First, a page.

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Derek Jeter, Wayne Gretzky, and Misty Copeland started a sportswear brand

The athletic superstars team up with Untuckit founder Chris Riccobono on a new venture, aptly named Greatness Wins

Derek Jeter, Wayne Gretzky, and Misty Copeland started a sportswear brand
[Photo: Courtesy Greatness Wins]

In the crowded athletic apparel space, perhaps the best and only way for a startup to make waves and capture market share is by significantly upping the ante when it comes to fit and performance. Enter Greatness Wins, a new venture started by Untuckit founder Chris Riccobono, along with MLB hall-of-famer Derek Jeter, ballet dancer Misty Copeland, and ice hockey legend Wayne Gretzky.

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By leveraging pro-athlete insights when it comes to design and construction, Greatness Wins aims to fill a niche in the athletic wear market: producing premium performance apparel with consistent quality control and fit—in an increasingly important aspect of the manufacturing process, especially in today’s direct-to-consumer-centric economy.

“We have a plan to cover everything from soccer to tennis to every sport out there,” Riccobono tells Fast Company. “I’d heard it from athletes, that the quality is not there anymore. With huge athletic brands, the specs are all over the place. And then you have athleisure, where the quality is actually great. The problem with them is they’re not meant to work out in.”

[Photo: Courtesy Greatness Wins]
Greatness Wins debuted online in late July with a men’s collection comprising tops, bottoms, and accessories, including socks and hats. Women’s apparel, which will be created with guidance from Copeland, is scheduled to launch in 2023.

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“I see this collection as an evolution of my dance career, entrepreneurship, and life as a whole,” Copeland says. “The women’s line will focus on designing products that are functional, supportive, stylish, and use high-quality, sustainable materials.”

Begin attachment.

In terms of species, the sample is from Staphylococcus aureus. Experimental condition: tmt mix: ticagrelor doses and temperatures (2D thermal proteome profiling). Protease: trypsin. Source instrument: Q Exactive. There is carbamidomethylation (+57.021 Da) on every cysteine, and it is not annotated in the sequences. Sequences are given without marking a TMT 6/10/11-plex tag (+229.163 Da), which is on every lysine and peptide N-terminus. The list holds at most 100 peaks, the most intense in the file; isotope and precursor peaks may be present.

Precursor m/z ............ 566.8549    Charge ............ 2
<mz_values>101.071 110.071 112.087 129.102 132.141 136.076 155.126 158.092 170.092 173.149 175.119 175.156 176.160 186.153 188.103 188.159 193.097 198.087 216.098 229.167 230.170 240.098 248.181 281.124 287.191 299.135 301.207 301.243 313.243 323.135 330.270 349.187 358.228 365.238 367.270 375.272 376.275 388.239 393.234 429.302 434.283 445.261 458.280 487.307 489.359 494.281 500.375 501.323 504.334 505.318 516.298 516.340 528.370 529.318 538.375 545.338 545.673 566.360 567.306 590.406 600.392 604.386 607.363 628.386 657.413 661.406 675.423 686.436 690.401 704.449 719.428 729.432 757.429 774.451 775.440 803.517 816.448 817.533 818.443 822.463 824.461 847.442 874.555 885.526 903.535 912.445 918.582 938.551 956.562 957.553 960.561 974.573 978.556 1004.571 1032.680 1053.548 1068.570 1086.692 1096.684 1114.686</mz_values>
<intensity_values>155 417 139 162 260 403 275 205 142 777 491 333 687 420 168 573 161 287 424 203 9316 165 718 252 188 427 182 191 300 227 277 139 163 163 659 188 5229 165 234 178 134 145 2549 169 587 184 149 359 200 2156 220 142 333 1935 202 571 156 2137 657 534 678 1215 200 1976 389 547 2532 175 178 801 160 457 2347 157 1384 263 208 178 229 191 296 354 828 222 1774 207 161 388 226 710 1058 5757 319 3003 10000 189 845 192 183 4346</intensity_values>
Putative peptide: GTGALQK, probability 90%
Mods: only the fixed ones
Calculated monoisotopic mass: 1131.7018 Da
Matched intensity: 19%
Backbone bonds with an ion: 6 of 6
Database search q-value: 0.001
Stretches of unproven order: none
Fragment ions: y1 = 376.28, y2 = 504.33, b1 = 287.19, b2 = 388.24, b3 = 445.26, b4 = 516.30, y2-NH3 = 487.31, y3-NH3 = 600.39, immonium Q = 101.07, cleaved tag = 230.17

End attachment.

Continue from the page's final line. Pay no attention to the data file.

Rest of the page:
The brand has kept sustainability top of mind in manufacturing across the board, with 98% of its base materials either Bluesign or Oeko-Tex and 80% of its shorts made with recycled materials.

“All of our products have a focus on fabric performance, sustainability, and quality first and foremost,” Jeter tells Fast Company. “I only wanted to create a brand if I knew we could offer something better than what was already available to shoppers. I’m extremely involved in the design and creative direction for our products, working closely with our leadership and design teams throughout the entire process.”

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[Photo: Courtesy Greatness Wins]
Jeter says the Greatness Wins Core Tech Quarter Zip top as one of his favorites. “We designed the quarter zip to be breathable, moisture-wicking, and quick to dry, and the front zipper allows you to get additional ventilation as you warm up throughout the workout,” he says. “It is an ideal layer for my daily workouts like lifting and cross-training, and honestly for running around after my three daughters.”

Gretzky, who has pivoted his athletic pursuits toward golf since retiring from professional ice hockey in 1999, is especially fond of the brand’s Clubhouse Pants. “They are perfect for spending the day outside, with fabric that is both UPF 40 and water-repellent, ensuring you are comfortable no matter what the weather conditions are,” he tells Fast Company. “The last thing you want to be thinking about in the middle of a round of golf is your clothes, so we made sure the pants look classic, but are lightweight and actually move with you.”

[Photo: Courtesy Greatness Wins]
As for the unconventional brand name, Greatness Wins is a departure from quippy invented monikers of big players in the space, such as Nike, Adidas, Lululemon, and Gymshark—Riccobono says the choice was intentionally literal.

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“When I came up with the name Untuckit, every single person in the world of fashion and design said it’s the worst name you could ever come up with,” he says, but, as it turns out, “it was the greatest thing I’d ever done. I knew if I ever launched a new brand, I was not going to have a simple name where you can’t understand what this is about. When you’re fighting for marketing dollars, you need something that’s going to say, wow what is that? Greatness Wins—it’s an athletic apparel brand.”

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About the author

Danica Lo is a Fast Company contributing editor covering marketing, branding, and communications.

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